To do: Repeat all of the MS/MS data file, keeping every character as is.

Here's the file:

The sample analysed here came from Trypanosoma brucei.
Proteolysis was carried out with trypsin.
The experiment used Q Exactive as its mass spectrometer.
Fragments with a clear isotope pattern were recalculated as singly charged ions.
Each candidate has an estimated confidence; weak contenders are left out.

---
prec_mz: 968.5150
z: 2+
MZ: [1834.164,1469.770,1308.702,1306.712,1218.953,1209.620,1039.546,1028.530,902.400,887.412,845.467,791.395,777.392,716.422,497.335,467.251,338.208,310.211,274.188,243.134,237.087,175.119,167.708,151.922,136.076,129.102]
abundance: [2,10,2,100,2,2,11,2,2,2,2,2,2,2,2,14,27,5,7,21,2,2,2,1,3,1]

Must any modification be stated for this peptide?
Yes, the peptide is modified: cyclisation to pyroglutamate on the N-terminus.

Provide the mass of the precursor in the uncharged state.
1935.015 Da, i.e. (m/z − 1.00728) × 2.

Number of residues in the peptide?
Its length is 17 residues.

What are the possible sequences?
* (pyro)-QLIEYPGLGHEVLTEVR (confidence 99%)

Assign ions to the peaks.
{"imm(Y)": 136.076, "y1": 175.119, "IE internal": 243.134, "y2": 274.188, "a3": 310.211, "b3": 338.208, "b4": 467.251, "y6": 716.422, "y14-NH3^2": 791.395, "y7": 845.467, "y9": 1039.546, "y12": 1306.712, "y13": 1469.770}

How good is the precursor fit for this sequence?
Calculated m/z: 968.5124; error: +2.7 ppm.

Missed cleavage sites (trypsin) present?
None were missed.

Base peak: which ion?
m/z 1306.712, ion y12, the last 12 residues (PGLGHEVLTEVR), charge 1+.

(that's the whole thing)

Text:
The sample analysed here came from Trypanosoma brucei.
Proteolysis was carried out with trypsin.
The experiment used Q Exactive as its mass spectrometer.
Fragments with a clear isotope pattern were recalculated as singly charged ions.
Each candidate has an estimated confidence; weak contenders are left out.

---
prec_mz: 968.5150
z: 2+
MZ: [1834.164,1469.770,1308.702,1306.712,1218.953,1209.620,1039.546,1028.530,902.400,887.412,845.467,791.395,777.392,716.422,497.335,467.251,338.208,310.211,274.188,243.134,237.087,175.119,167.708,151.922,136.076,129.102]
abundance: [2,10,2,100,2,2,11,2,2,2,2,2,2,2,2,14,27,5,7,21,2,2,2,1,3,1]

Must any modification be stated for this peptide?
Yes, the peptide is modified: cyclisation to pyroglutamate on the N-terminus.

Provide the mass of the precursor in the uncharged state.
1935.015 Da, i.e. (m/z − 1.00728) × 2.

Number of residues in the peptide?
Its length is 17 residues.

What are the possible sequences?
* (pyro)-QLIEYPGLGHEVLTEVR (confidence 99%)

Assign ions to the peaks.
{"imm(Y)": 136.076, "y1": 175.119, "IE internal": 243.134, "y2": 274.188, "a3": 310.211, "b3": 338.208, "b4": 467.251, "y6": 716.422, "y14-NH3^2": 791.395, "y7": 845.467, "y9": 1039.546, "y12": 1306.712, "y13": 1469.770}

How good is the precursor fit for this sequence?
Calculated m/z: 968.5124; error: +2.7 ppm.

Missed cleavage sites (trypsin) present?
None were missed.

Base peak: which ion?
m/z 1306.712, ion y12, the last 12 residues (PGLGHEVLTEVR), charge 1+.